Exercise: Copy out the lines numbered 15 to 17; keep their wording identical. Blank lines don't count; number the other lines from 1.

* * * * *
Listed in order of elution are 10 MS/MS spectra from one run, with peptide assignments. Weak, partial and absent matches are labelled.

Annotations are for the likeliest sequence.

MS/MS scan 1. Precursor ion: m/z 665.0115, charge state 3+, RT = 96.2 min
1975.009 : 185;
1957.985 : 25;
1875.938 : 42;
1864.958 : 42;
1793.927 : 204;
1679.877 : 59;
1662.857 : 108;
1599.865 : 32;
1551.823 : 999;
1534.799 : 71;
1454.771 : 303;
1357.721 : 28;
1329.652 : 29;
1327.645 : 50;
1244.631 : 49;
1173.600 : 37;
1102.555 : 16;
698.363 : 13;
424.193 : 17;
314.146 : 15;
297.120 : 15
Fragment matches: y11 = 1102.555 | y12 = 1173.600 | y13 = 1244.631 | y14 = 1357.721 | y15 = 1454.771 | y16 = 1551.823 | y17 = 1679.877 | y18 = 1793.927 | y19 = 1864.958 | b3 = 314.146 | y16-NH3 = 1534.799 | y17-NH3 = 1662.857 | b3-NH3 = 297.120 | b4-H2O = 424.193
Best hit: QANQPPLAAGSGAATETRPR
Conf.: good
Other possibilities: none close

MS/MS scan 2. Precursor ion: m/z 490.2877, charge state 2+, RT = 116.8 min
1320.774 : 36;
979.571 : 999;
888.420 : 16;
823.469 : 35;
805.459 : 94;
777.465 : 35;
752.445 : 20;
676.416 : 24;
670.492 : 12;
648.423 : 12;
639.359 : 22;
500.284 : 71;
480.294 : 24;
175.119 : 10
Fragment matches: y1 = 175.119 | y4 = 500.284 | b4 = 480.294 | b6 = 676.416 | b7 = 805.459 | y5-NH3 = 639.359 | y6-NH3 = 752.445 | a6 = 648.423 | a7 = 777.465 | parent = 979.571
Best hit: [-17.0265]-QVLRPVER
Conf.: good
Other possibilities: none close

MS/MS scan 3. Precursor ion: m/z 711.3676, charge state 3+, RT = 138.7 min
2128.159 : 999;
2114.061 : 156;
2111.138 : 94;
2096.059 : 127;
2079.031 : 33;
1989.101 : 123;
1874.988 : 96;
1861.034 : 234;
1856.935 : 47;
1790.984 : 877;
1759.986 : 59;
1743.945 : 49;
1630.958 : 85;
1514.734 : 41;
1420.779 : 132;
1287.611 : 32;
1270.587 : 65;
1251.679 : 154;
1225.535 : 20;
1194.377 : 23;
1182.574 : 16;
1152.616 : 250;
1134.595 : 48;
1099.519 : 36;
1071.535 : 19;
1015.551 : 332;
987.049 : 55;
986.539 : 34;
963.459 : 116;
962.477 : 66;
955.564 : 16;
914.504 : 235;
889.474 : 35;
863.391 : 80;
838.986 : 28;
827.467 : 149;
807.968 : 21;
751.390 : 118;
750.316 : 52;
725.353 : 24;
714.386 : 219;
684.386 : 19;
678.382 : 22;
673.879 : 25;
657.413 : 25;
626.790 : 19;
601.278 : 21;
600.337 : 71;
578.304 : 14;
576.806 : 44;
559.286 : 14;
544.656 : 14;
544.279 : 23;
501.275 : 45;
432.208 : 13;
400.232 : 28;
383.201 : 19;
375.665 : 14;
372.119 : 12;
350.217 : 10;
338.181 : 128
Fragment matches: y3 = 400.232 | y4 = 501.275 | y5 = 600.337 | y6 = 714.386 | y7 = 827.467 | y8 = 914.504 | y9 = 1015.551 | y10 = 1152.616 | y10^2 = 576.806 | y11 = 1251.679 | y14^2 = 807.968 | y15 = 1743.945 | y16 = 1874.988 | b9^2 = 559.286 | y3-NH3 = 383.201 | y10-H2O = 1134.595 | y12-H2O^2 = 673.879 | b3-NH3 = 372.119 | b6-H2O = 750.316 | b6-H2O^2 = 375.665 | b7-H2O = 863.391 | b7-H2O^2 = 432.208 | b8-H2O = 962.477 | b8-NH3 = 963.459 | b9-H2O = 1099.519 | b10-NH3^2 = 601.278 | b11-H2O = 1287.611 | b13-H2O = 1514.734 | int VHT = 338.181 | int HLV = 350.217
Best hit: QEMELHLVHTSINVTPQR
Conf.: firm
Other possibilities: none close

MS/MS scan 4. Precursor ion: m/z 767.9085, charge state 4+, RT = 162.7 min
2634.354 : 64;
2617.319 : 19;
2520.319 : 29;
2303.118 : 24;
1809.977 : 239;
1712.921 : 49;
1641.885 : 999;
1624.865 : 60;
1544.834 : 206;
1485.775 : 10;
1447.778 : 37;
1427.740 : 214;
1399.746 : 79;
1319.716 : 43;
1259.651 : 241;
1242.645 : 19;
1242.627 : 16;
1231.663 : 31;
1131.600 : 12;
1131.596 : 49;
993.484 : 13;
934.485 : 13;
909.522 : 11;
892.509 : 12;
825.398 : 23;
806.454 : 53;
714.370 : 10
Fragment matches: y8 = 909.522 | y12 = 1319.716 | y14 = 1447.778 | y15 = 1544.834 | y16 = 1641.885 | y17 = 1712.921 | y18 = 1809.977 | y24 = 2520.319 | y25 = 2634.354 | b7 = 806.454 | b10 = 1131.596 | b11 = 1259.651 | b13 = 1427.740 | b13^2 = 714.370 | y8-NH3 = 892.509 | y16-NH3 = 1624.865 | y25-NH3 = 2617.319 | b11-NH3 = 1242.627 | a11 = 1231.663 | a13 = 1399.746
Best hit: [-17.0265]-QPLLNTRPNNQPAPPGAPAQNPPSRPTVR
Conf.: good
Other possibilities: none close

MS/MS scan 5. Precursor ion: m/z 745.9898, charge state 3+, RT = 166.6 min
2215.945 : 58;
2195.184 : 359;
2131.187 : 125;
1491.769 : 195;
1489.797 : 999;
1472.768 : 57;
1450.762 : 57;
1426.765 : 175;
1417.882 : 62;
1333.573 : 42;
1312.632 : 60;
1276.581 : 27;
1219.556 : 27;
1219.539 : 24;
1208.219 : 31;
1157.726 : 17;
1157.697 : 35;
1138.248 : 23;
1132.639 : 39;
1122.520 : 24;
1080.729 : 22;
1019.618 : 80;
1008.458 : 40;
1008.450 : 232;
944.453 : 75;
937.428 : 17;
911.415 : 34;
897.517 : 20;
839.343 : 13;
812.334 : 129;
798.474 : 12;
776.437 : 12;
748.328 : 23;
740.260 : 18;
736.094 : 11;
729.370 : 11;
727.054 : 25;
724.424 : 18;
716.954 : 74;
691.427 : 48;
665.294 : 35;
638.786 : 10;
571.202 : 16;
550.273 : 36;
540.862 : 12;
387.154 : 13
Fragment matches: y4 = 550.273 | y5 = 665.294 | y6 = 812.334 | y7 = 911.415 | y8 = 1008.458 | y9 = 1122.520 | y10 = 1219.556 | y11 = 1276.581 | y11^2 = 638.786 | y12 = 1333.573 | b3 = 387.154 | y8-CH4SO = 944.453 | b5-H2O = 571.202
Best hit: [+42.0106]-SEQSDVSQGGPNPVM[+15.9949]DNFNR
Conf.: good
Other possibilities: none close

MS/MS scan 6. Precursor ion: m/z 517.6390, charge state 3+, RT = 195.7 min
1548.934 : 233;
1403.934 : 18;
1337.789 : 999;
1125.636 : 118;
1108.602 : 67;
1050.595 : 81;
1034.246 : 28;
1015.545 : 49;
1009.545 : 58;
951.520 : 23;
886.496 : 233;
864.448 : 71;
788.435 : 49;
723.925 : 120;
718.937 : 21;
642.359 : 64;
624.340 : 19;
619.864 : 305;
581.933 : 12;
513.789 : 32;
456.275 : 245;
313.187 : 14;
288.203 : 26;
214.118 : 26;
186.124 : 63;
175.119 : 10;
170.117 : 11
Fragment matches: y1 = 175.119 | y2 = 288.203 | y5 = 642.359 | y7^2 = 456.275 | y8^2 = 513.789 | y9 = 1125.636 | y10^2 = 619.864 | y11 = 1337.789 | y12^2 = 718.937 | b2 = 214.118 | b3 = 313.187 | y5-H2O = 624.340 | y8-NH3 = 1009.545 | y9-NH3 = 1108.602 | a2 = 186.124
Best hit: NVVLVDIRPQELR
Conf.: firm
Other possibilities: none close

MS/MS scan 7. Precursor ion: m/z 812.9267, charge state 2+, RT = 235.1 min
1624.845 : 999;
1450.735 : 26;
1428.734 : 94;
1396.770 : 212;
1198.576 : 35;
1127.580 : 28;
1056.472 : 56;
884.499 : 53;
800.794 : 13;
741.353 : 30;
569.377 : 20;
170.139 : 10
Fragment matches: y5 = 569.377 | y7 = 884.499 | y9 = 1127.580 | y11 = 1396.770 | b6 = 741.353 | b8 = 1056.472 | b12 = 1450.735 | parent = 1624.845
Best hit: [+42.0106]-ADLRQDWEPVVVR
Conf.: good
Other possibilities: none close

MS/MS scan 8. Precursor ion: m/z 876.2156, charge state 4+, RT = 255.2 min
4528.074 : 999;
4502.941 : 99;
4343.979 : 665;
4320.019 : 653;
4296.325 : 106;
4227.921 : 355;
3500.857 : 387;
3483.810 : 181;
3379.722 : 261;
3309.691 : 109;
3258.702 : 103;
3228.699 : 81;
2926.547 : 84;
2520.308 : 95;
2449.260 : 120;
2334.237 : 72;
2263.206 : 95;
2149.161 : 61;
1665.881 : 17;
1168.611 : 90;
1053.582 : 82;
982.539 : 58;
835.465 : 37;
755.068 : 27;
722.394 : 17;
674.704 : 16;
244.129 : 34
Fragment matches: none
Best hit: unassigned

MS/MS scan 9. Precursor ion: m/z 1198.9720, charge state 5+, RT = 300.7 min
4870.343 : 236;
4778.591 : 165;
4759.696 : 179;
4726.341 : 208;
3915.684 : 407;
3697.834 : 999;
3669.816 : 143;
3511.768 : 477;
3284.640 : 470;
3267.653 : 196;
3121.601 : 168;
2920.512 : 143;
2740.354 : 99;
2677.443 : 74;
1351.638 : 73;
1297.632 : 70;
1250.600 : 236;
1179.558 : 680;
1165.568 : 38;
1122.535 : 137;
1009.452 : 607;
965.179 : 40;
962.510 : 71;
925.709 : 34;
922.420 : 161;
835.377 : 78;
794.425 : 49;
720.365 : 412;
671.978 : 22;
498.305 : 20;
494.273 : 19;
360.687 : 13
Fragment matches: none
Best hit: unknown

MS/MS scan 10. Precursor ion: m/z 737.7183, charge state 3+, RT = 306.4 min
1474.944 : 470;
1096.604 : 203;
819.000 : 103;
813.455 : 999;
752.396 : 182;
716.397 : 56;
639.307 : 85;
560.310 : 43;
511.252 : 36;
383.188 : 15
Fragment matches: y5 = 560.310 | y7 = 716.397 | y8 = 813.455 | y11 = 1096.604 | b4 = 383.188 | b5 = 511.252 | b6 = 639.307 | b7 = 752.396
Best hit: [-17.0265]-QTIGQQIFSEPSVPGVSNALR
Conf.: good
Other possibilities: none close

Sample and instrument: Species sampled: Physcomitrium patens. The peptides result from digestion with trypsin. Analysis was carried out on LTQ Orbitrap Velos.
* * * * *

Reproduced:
1357.721 : 28;
1329.652 : 29;
1327.645 : 50;